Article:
The typical workingman's saloon was readily recognizable by its swinging, shuttered doors and front windows cluttered with potted ferns, posters, and advertising displays. Inside a bar counter often affectionately called 'the long mahogany' ran the length of the room, paralleled by a brass footrail. Across from the bar might be a few tables and chairs, a piano, pool table or rear stalls. Interior walls might sport advertisements and chromolithographs of [boxer] John L. Sullivan, Custer's Last Fight, or standard barroom nudes like Andromache at the Bath.
      Breweries increasingly furnished saloons with such popular art, as well as all their fixtures. In most saloons, draft beer sold for a nickel and whiskey for ten or fifteen cents. Men drank their whiskey straight — to do otherwise would have been considered effeminate — followed by a chaser of water, milk or buttermilk.
      The everyday work routine of a saloon began early, usually at 5 or 6 a.m., serving workers a morning bracer with the coffee they carried in their lunch pails. . . . Later the saloon did a brisk trade at its side or back door when wives and children came to carry out beer in buckets, cans or pitchers (called growlers) for the evening meal. finally, in the evening hours, the saloon returned to being a workingman's domain.
      Saloons furnished the only free toilets in many cities, provided teamsters with watering troughs for their animals, and supplied all patrons with free newspapers. Many times, saloon keepers also cashed checks and lent money to customers. Saloons doubled as convenience stores, selling cigars and cigarettes, headache powders and bonbons — nicknamed 'wife pacifiers.' Often they acted as communications centers, places where workers picked up their mail, left messages, had access to a telephone, heard the local political gossip, or learned of work opportunities. . . .
      [By the 1880s], the [free lunch] spread across the country; within a decade it was a institution. Usually set out about eleven o'clock each morning and left until three in the afternoon, the free lunch came with the purchase of a nickel beer. Salty and spicy to provoke thirst, lunch fare was usually ample: cold meats, sandwiches, hard-boiled eggs, bread, wursts, sliced tomatoes, onions and radishes. . . .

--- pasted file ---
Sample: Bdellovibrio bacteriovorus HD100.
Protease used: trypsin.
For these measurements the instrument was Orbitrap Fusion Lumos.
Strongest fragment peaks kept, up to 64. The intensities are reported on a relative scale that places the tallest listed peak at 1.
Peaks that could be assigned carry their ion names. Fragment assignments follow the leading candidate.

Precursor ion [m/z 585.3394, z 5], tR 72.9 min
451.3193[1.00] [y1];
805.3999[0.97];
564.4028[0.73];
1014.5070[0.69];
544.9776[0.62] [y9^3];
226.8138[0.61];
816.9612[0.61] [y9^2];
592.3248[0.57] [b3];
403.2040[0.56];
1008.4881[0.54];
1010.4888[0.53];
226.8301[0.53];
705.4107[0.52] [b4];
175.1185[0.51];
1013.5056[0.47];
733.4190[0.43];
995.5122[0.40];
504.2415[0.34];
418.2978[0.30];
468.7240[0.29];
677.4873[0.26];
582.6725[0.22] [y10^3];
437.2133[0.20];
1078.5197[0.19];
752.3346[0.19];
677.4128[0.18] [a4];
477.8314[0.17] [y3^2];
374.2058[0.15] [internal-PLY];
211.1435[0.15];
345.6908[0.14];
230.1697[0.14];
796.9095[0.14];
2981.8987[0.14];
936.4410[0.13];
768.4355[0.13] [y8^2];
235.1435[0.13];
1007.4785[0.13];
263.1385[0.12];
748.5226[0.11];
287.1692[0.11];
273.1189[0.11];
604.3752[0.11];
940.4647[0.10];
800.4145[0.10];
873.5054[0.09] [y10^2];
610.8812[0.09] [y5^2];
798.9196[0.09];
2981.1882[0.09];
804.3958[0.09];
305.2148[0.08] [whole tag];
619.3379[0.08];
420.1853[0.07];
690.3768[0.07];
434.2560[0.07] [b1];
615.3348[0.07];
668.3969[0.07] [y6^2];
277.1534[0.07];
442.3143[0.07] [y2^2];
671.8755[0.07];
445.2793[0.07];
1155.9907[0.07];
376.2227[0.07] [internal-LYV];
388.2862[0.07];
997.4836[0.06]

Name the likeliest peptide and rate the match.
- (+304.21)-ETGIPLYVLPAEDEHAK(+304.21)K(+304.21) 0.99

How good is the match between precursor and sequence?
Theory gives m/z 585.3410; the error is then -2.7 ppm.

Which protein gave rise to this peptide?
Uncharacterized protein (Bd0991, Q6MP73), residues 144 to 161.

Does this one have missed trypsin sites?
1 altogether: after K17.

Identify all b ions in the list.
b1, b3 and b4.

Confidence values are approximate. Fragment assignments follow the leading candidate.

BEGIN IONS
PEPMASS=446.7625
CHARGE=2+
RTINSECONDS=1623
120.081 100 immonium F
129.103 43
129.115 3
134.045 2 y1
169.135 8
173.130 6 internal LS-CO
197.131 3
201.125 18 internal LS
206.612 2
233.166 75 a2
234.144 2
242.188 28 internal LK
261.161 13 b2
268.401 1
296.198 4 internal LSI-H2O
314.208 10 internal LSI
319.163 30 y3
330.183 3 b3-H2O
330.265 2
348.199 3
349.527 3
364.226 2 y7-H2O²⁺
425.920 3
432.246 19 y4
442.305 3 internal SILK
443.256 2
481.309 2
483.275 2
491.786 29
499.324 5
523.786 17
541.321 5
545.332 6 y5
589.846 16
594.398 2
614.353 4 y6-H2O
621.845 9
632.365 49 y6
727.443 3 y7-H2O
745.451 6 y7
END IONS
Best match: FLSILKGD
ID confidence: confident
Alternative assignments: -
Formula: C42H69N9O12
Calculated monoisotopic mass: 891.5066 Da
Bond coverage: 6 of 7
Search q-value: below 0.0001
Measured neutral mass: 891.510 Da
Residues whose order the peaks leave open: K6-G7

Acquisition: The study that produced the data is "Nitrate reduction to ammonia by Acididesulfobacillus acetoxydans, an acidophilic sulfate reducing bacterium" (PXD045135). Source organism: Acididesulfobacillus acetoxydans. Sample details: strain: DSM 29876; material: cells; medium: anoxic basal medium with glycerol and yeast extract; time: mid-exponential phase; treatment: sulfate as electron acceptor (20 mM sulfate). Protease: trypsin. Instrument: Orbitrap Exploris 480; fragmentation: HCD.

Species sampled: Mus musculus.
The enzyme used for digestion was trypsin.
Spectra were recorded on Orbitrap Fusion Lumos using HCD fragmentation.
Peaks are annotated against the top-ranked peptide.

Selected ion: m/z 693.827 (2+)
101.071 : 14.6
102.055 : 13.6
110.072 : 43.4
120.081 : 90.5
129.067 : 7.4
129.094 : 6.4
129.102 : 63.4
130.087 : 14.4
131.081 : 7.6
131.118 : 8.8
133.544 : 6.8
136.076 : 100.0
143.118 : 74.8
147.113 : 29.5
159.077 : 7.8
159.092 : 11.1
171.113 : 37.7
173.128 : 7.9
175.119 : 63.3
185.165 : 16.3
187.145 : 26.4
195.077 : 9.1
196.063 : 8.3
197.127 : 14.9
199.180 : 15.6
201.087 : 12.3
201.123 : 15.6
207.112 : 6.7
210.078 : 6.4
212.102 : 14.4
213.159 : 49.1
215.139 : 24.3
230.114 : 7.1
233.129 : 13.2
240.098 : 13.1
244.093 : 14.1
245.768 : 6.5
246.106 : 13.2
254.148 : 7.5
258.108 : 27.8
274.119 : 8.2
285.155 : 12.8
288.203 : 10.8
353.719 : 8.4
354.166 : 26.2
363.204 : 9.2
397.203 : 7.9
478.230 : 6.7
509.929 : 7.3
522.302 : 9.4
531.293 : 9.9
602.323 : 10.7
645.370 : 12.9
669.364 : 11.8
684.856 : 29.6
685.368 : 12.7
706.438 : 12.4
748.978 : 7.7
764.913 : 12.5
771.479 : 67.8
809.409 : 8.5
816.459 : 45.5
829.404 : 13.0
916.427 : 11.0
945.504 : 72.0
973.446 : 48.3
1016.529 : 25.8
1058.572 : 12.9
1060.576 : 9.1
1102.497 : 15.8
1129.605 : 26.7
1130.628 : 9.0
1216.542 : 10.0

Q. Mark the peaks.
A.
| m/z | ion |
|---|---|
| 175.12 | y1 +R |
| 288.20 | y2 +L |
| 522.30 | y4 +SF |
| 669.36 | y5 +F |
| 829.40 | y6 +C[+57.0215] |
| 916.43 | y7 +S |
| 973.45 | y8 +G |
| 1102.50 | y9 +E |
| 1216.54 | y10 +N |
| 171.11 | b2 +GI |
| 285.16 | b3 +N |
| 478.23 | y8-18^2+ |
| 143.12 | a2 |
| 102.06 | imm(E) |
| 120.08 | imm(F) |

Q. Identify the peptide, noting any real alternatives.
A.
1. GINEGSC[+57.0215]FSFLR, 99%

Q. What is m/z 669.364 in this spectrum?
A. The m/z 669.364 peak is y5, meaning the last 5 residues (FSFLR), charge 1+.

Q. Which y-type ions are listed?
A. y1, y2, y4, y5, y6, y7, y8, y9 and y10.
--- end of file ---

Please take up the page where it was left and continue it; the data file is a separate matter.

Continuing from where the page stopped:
The saloon supported and reinforced an all-male culture that was separate from the world of women and the demands of family. Drinking rituals reinforced male solidarity. The prevailing custom of 'treating' serves as an example. . . . Each man treated the group to a round of drinks and was expected to stay long enough to be treated, in turn, by others.

      You will probably have to look in used bookstores for this book, which gives marvelous example of dress of the day, what the home looked like, how teenagers acted and how lovers 'billed and cooed.'
(Egan-McGrath saloon)
      This is the interior of the Egan-McGrath saloon, which was in the Grand Central hotel at the foot of Metcalf street in Woolley, starting in the 1890s. In those days, Metcalf did not extend through and that site is now in the middle of the street. The bartender at the left is swarthy enough to star in any melodrama. Note the beautiful, hand-carved wooden back bar , the brass spittoon and the lack of bar stools. A real man stood while knocking one back in those days; stools were for sissies and stuffed shirts. This photo is courtesy of Lawrence Harnden Jr., a dear old friend and avid reader of our site. Nearly two dozen of his photos are being featured in Subscribers Edition of the Journal.

"Firsts" for saloons in Sedro, Woolley and the upper Skagit river
      Saloons in Sedro-Woolley generally followed the norm, but they especially catered to men who loved to hunt and fish and tell tall tales about those hobbies. In old Sedro by the river, there was only one real street — McDonald avenue (now River road), and saloons were located in every other building. If you recall the movie, McCabe and Mrs. Miller, imagine Sedro looking like that town, with mud replacing the snow. Writer June Burn interviewed old timers in the 1930s and they told her that the saloons had porches on pilings to keep them above the river when it was high. It may have been a tall tale, but some told her that when the patron loggers and railroad builders got rowdy, they were pushed over the porch into the mud and left to sleep it off until the next morning. We do not know much about new Sedro on Third street, but we suspect that the saloons dotted the east side of the street between Nelson and Jameson. In P.A. Woolley's early company town, the saloons generally clustered along Northern avenue, across from the original train depot, then built up on the 600 block of Metcalf and then along State street from First street to Third.